The surgeon’s blank canvas

A look inside the creative mind of Dr. Jung Yoo

June 23, 2015
Copyright Jung YooPhysicians have aspired to practice the “art” of medicine for centuries. For spine surgeon Jung Yoo, M.D., switching between the scalpel and the paintbrush is a natural gesture due to years of practice in both disciplines.

It all started with Renoir’s Two Sisters (On the Terrace). Dr. Yoo, professor and chair of orthopaedics and rehabilitation, OHSU School of Medicine, saw the famous painting as an adolescent and was struck by the careful placement of each brush stroke. Now, three decades into an illustrious clinical and research career, Dr. Yoo relies on the teachings of both art and medicine in his everyday work as a clinical department leader within Oregon’s only comprehensive academic health center.

Drawn initially to realism, Dr. Yoo would often take the short walk from his high school to visit the Art Institute of Chicago. Eventually, he began filling his own blank canvases. Over the years, his finished works began to reflect a more abstract style. Dr. Yoo said he is drawn to the way stories and emotions can be conveyed through color and composition. Unlike the exactitude of surgery and science, “nothing is definite” in abstract art.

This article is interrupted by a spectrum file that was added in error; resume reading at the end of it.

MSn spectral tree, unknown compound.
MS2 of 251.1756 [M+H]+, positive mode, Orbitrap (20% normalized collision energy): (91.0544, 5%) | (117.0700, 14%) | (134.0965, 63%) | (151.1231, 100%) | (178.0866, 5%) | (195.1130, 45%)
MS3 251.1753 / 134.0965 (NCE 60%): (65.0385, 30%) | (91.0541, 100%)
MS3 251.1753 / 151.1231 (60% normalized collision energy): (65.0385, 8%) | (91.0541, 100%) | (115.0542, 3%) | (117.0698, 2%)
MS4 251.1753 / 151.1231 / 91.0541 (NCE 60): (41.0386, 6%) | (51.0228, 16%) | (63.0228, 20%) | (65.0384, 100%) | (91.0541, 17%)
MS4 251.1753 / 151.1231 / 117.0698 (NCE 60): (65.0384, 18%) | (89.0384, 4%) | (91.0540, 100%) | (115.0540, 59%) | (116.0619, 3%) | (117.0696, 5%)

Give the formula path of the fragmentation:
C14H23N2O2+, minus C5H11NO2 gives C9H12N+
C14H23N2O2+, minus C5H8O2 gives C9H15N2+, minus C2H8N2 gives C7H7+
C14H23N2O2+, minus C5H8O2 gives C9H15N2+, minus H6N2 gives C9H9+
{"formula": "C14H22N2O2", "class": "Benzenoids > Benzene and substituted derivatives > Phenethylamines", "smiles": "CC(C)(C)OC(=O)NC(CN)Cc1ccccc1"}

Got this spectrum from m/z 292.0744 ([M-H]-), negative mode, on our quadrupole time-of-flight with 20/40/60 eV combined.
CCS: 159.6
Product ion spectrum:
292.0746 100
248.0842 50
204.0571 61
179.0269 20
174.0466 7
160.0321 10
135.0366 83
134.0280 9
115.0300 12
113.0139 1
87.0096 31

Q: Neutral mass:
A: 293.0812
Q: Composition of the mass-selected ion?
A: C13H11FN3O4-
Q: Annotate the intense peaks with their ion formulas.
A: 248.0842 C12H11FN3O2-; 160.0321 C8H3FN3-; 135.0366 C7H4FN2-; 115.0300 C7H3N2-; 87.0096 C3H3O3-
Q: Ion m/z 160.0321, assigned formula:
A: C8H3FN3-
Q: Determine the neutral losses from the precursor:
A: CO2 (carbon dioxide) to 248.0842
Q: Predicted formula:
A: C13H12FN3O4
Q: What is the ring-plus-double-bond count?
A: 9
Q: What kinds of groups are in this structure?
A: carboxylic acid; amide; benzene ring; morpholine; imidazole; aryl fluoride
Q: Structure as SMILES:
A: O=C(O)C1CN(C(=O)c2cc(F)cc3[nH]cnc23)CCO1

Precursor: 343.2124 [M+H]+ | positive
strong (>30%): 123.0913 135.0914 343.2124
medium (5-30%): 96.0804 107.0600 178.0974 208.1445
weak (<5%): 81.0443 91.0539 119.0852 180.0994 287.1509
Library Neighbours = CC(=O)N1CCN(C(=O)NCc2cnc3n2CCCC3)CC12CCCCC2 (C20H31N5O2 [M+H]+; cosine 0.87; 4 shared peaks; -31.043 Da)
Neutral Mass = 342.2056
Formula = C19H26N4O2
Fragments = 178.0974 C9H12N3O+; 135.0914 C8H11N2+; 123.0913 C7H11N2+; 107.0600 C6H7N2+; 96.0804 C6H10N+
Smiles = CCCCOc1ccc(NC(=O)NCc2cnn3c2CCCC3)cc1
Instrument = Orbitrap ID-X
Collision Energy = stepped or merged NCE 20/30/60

This deftness at balancing the rigors of academic medicine with the ambiguity of abstraction has become a signature part of the leadership role he’s held since joining OHSU in 2004. “I tell my trainees that surgery is looked on as technical work, Copyright Jung Yoobut every good artist has to be a good technician,” said Dr. Yoo. “At the same time, when a good surgeon’s work is done, it should look like art. It should be pleasing.” 

Dr. Yoo believes everyone has a creative desire and has inspired a number of his patients to take up painting as part of their rehabilitation process. He spends at least 10 hours a week with his oil paints, tapping into his own inner drive to be visually expressive. “You have to have something in life that expresses pure joy.”  

As with the biomedical sciences, there is no final stopping point in art. New studies will always be conducted. The latest evidence on treatment recommendations is always evolving. The end goal is not perfection; it’s the acquisition of new knowledge that marks a successful professional. Dr. Yoo has learned to let his experiences – and the ever-growing vocabulary of his paintbrush – guide the way.

Dr. Yoo’s art will be shown beginning on Thursday, July 2 at Elizabeth Lofts, 333 NW 9th Avenue (Portland), during a First Thursday exhibition of works by members of the Oregon Society of Artists.

All images copyright Jung Yoo.